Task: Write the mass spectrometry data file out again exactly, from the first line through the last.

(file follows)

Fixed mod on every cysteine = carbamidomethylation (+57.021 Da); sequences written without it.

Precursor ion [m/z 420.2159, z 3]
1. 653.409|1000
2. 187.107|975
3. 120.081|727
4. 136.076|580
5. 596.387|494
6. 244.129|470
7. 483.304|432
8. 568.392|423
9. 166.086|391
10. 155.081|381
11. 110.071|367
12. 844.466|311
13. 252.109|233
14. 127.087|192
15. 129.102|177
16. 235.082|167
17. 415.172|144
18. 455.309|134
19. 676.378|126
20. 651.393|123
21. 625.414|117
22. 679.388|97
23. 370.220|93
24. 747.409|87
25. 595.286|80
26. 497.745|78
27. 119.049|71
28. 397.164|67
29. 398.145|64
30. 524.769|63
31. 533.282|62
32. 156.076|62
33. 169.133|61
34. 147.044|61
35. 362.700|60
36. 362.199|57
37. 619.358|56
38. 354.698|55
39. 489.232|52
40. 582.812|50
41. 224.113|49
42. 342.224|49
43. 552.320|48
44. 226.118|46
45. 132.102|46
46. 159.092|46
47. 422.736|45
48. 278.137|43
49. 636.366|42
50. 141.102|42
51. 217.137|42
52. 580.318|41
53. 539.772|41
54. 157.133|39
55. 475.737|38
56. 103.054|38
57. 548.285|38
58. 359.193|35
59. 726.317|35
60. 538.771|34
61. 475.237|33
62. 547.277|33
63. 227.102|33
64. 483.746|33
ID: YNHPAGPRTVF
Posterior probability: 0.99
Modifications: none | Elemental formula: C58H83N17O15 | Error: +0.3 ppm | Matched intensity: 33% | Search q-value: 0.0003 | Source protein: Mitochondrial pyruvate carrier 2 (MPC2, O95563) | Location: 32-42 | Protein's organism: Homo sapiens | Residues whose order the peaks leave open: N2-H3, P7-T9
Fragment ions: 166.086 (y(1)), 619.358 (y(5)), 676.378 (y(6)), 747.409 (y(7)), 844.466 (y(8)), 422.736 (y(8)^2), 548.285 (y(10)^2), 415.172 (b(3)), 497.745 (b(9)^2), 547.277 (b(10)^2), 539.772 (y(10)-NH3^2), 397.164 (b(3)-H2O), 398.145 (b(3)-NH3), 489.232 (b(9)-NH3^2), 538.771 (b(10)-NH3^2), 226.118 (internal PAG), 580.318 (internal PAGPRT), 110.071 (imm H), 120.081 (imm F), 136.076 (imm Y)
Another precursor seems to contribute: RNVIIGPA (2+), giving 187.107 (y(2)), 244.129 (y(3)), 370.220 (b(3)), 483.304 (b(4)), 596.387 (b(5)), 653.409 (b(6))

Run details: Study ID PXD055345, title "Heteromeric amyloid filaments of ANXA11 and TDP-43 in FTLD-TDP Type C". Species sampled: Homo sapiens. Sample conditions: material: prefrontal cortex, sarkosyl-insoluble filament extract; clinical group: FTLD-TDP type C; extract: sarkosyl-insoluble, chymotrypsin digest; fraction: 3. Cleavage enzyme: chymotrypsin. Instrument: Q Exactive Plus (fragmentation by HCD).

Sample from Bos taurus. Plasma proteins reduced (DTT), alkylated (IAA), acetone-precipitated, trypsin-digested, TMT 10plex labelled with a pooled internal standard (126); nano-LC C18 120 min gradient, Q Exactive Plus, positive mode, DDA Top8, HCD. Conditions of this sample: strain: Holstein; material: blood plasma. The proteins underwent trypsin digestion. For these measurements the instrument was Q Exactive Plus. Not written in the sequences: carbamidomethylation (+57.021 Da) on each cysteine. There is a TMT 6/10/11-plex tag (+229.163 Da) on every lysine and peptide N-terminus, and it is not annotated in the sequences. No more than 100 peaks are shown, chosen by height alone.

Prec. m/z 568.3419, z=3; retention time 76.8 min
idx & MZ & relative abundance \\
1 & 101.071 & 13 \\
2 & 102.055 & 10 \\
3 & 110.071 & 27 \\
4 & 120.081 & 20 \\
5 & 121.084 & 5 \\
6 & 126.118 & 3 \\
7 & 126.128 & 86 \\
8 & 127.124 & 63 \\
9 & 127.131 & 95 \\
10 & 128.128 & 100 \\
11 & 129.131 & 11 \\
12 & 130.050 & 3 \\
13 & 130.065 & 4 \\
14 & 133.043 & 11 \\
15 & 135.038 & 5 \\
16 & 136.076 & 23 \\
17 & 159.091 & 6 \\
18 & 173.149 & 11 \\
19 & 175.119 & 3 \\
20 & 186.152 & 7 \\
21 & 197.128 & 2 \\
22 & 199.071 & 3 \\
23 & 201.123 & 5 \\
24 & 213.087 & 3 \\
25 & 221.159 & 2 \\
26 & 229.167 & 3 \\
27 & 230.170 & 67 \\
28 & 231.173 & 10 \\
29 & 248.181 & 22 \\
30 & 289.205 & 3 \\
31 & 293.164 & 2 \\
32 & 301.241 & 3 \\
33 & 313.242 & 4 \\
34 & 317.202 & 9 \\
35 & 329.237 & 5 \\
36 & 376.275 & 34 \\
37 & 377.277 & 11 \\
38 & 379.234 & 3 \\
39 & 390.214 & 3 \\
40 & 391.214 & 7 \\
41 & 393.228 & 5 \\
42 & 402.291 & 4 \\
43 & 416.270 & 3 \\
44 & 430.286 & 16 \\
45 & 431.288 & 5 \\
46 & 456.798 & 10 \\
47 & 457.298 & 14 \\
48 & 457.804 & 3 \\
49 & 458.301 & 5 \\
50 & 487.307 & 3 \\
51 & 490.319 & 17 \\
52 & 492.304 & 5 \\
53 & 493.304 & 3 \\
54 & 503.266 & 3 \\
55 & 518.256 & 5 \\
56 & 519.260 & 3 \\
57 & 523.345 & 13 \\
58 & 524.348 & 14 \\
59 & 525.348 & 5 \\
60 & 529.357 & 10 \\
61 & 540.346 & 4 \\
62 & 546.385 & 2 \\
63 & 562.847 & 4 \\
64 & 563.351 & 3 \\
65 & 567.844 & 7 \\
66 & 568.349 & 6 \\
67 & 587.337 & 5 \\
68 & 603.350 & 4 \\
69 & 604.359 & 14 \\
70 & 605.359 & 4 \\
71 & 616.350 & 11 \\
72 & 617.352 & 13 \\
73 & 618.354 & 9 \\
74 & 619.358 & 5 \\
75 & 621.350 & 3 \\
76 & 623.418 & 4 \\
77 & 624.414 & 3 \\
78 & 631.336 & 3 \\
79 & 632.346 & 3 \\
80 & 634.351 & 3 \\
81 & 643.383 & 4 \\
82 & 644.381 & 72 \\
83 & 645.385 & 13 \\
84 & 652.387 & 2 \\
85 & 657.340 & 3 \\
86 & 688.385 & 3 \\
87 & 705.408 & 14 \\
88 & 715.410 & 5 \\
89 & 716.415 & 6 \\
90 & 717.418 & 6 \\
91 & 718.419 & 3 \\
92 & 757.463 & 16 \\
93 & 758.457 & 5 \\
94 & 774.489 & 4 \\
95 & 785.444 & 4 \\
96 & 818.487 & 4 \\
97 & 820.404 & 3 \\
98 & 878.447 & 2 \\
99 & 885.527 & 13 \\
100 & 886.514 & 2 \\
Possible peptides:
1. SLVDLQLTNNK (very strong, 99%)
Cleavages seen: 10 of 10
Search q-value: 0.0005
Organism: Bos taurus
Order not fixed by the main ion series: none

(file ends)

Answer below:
Fixed mod on every cysteine = carbamidomethylation (+57.021 Da); sequences written without it.

Precursor ion [m/z 420.2159, z 3]
1. 653.409|1000
2. 187.107|975
3. 120.081|727
4. 136.076|580
5. 596.387|494
6. 244.129|470
7. 483.304|432
8. 568.392|423
9. 166.086|391
10. 155.081|381
11. 110.071|367
12. 844.466|311
13. 252.109|233
14. 127.087|192
15. 129.102|177
16. 235.082|167
17. 415.172|144
18. 455.309|134
19. 676.378|126
20. 651.393|123
21. 625.414|117
22. 679.388|97
23. 370.220|93
24. 747.409|87
25. 595.286|80
26. 497.745|78
27. 119.049|71
28. 397.164|67
29. 398.145|64
30. 524.769|63
31. 533.282|62
32. 156.076|62
33. 169.133|61
34. 147.044|61
35. 362.700|60
36. 362.199|57
37. 619.358|56
38. 354.698|55
39. 489.232|52
40. 582.812|50
41. 224.113|49
42. 342.224|49
43. 552.320|48
44. 226.118|46
45. 132.102|46
46. 159.092|46
47. 422.736|45
48. 278.137|43
49. 636.366|42
50. 141.102|42
51. 217.137|42
52. 580.318|41
53. 539.772|41
54. 157.133|39
55. 475.737|38
56. 103.054|38
57. 548.285|38
58. 359.193|35
59. 726.317|35
60. 538.771|34
61. 475.237|33
62. 547.277|33
63. 227.102|33
64. 483.746|33
ID: YNHPAGPRTVF
Posterior probability: 0.99
Modifications: none | Elemental formula: C58H83N17O15 | Error: +0.3 ppm | Matched intensity: 33% | Search q-value: 0.0003 | Source protein: Mitochondrial pyruvate carrier 2 (MPC2, O95563) | Location: 32-42 | Protein's organism: Homo sapiens | Residues whose order the peaks leave open: N2-H3, P7-T9
Fragment ions: 166.086 (y(1)), 619.358 (y(5)), 676.378 (y(6)), 747.409 (y(7)), 844.466 (y(8)), 422.736 (y(8)^2), 548.285 (y(10)^2), 415.172 (b(3)), 497.745 (b(9)^2), 547.277 (b(10)^2), 539.772 (y(10)-NH3^2), 397.164 (b(3)-H2O), 398.145 (b(3)-NH3), 489.232 (b(9)-NH3^2), 538.771 (b(10)-NH3^2), 226.118 (internal PAG), 580.318 (internal PAGPRT), 110.071 (imm H), 120.081 (imm F), 136.076 (imm Y)
Another precursor seems to contribute: RNVIIGPA (2+), giving 187.107 (y(2)), 244.129 (y(3)), 370.220 (b(3)), 483.304 (b(4)), 596.387 (b(5)), 653.409 (b(6))

Run details: Study ID PXD055345, title "Heteromeric amyloid filaments of ANXA11 and TDP-43 in FTLD-TDP Type C". Species sampled: Homo sapiens. Sample conditions: material: prefrontal cortex, sarkosyl-insoluble filament extract; clinical group: FTLD-TDP type C; extract: sarkosyl-insoluble, chymotrypsin digest; fraction: 3. Cleavage enzyme: chymotrypsin. Instrument: Q Exactive Plus (fragmentation by HCD).

Sample from Bos taurus. Plasma proteins reduced (DTT), alkylated (IAA), acetone-precipitated, trypsin-digested, TMT 10plex labelled with a pooled internal standard (126); nano-LC C18 120 min gradient, Q Exactive Plus, positive mode, DDA Top8, HCD. Conditions of this sample: strain: Holstein; material: blood plasma. The proteins underwent trypsin digestion. For these measurements the instrument was Q Exactive Plus. Not written in the sequences: carbamidomethylation (+57.021 Da) on each cysteine. There is a TMT 6/10/11-plex tag (+229.163 Da) on every lysine and peptide N-terminus, and it is not annotated in the sequences. No more than 100 peaks are shown, chosen by height alone.

Prec. m/z 568.3419, z=3; retention time 76.8 min
idx & MZ & relative abundance \\
1 & 101.071 & 13 \\
2 & 102.055 & 10 \\
3 & 110.071 & 27 \\
4 & 120.081 & 20 \\
5 & 121.084 & 5 \\
6 & 126.118 & 3 \\
7 & 126.128 & 86 \\
8 & 127.124 & 63 \\
9 & 127.131 & 95 \\
10 & 128.128 & 100 \\
11 & 129.131 & 11 \\
12 & 130.050 & 3 \\
13 & 130.065 & 4 \\
14 & 133.043 & 11 \\
15 & 135.038 & 5 \\
16 & 136.076 & 23 \\
17 & 159.091 & 6 \\
18 & 173.149 & 11 \\
19 & 175.119 & 3 \\
20 & 186.152 & 7 \\
21 & 197.128 & 2 \\
22 & 199.071 & 3 \\
23 & 201.123 & 5 \\
24 & 213.087 & 3 \\
25 & 221.159 & 2 \\
26 & 229.167 & 3 \\
27 & 230.170 & 67 \\
28 & 231.173 & 10 \\
29 & 248.181 & 22 \\
30 & 289.205 & 3 \\
31 & 293.164 & 2 \\
32 & 301.241 & 3 \\
33 & 313.242 & 4 \\
34 & 317.202 & 9 \\
35 & 329.237 & 5 \\
36 & 376.275 & 34 \\
37 & 377.277 & 11 \\
38 & 379.234 & 3 \\
39 & 390.214 & 3 \\
40 & 391.214 & 7 \\
41 & 393.228 & 5 \\
42 & 402.291 & 4 \\
43 & 416.270 & 3 \\
44 & 430.286 & 16 \\
45 & 431.288 & 5 \\
46 & 456.798 & 10 \\
47 & 457.298 & 14 \\
48 & 457.804 & 3 \\
49 & 458.301 & 5 \\
50 & 487.307 & 3 \\
51 & 490.319 & 17 \\
52 & 492.304 & 5 \\
53 & 493.304 & 3 \\
54 & 503.266 & 3 \\
55 & 518.256 & 5 \\
56 & 519.260 & 3 \\
57 & 523.345 & 13 \\
58 & 524.348 & 14 \\
59 & 525.348 & 5 \\
60 & 529.357 & 10 \\
61 & 540.346 & 4 \\
62 & 546.385 & 2 \\
63 & 562.847 & 4 \\
64 & 563.351 & 3 \\
65 & 567.844 & 7 \\
66 & 568.349 & 6 \\
67 & 587.337 & 5 \\
68 & 603.350 & 4 \\
69 & 604.359 & 14 \\
70 & 605.359 & 4 \\
71 & 616.350 & 11 \\
72 & 617.352 & 13 \\
73 & 618.354 & 9 \\
74 & 619.358 & 5 \\
75 & 621.350 & 3 \\
76 & 623.418 & 4 \\
77 & 624.414 & 3 \\
78 & 631.336 & 3 \\
79 & 632.346 & 3 \\
80 & 634.351 & 3 \\
81 & 643.383 & 4 \\
82 & 644.381 & 72 \\
83 & 645.385 & 13 \\
84 & 652.387 & 2 \\
85 & 657.340 & 3 \\
86 & 688.385 & 3 \\
87 & 705.408 & 14 \\
88 & 715.410 & 5 \\
89 & 716.415 & 6 \\
90 & 717.418 & 6 \\
91 & 718.419 & 3 \\
92 & 757.463 & 16 \\
93 & 758.457 & 5 \\
94 & 774.489 & 4 \\
95 & 785.444 & 4 \\
96 & 818.487 & 4 \\
97 & 820.404 & 3 \\
98 & 878.447 & 2 \\
99 & 885.527 & 13 \\
100 & 886.514 & 2 \\
Possible peptides:
1. SLVDLQLTNNK (very strong, 99%)
Cleavages seen: 10 of 10
Search q-value: 0.0005
Organism: Bos taurus
Order not fixed by the main ion series: none